• Mr C.H. Connell, Head of English at DYRMS post World War II in the 1940s to late 1970s. Operative in the Special Operations Executive during World War II, Connell was also an author with at least seventeen novels and books published, plus a number of plays.[17]
  • Colonel W.A.T. Bowly, CVO, CBE, MC, Headmaster of the DYRMS during World War II, as well as being President of the DYRMS Old Boy's Association 1937-1945, recipient of the Royal Victorian Order, the Order of the British Empire and decorated for gallantry in combat during World War I.
  • Lieutenant-Colonel S.G. Simpson, OBE, Headmaster of the Duke of York's Royal Military School 1922-1927, recipient of the Order of the British Empire, graduate of the universities of Cambridge, Lille, Paris and Heidelberg.
  • Lieutenant-Colonel Harold Priestley,CMG, Medical Officer at the Duke of York's Royal Military School 1919-1922, recipient of the Order of St Michael and St George.
  • Captain William Siborne, Adjutant of the Royal Military Asylum from 1843 to 1849, having previously demonstrated that the Duke of Wellington's account of his victory at the Battle of Waterloo was erroneous, and was in fact due in considerable part to Prussian assistance.[18]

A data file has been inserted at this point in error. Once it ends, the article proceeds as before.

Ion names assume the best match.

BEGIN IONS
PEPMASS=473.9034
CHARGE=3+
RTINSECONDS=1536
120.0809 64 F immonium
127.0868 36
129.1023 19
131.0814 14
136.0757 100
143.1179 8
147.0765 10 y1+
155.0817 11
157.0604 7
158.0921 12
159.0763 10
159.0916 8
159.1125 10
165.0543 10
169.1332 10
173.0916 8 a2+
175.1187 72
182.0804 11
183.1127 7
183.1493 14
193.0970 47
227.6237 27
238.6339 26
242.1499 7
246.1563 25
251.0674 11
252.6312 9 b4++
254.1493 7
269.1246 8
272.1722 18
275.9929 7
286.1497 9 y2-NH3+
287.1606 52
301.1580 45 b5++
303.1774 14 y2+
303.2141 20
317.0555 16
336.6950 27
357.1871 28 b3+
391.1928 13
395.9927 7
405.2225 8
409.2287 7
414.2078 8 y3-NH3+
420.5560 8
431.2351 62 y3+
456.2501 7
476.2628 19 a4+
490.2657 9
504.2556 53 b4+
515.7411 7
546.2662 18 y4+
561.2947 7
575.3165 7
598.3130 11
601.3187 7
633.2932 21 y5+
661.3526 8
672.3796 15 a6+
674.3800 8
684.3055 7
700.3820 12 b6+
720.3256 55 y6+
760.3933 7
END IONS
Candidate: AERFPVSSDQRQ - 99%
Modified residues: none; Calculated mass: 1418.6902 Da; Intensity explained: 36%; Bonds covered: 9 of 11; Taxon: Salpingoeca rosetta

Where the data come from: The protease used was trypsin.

Duke of York's Royal Military School Old Boys' Association[edit]

Specific regiments and corps of the British Armed Forces have become increasingly popular as career choices for former pupils, leading to many ad-hoc Old Boys' Associations: the Royal Navy, the Royal Air Force, the Army's technical Corps, the Brigade of Guards, and particularly the Royal Marines' Commandos and the Parachute Regiment are popular destinations for both enlisted personnel and officers.

A large number of Dukies working in the City professions and in various Whitehall departments also have regular contact.

Despite the prepensely masculine name the Duke of York's Royal Military School Old Boys' Association is also for old girls from Dukies. The first girls to be accepted in the modern era were taken in during autumn 1994. (In the early era from 1803-1892 the school was co-educational). In 1996 these nouveau-girls left the school and voted to retain the title "Old Boys' Association", and opinions have remained thus since.

See also[edit]



External links[edit]

Coordinates: 51°08′38″N 1°19′30″E / 51.1438°N 1.3250°E / 51.1438; 1.3250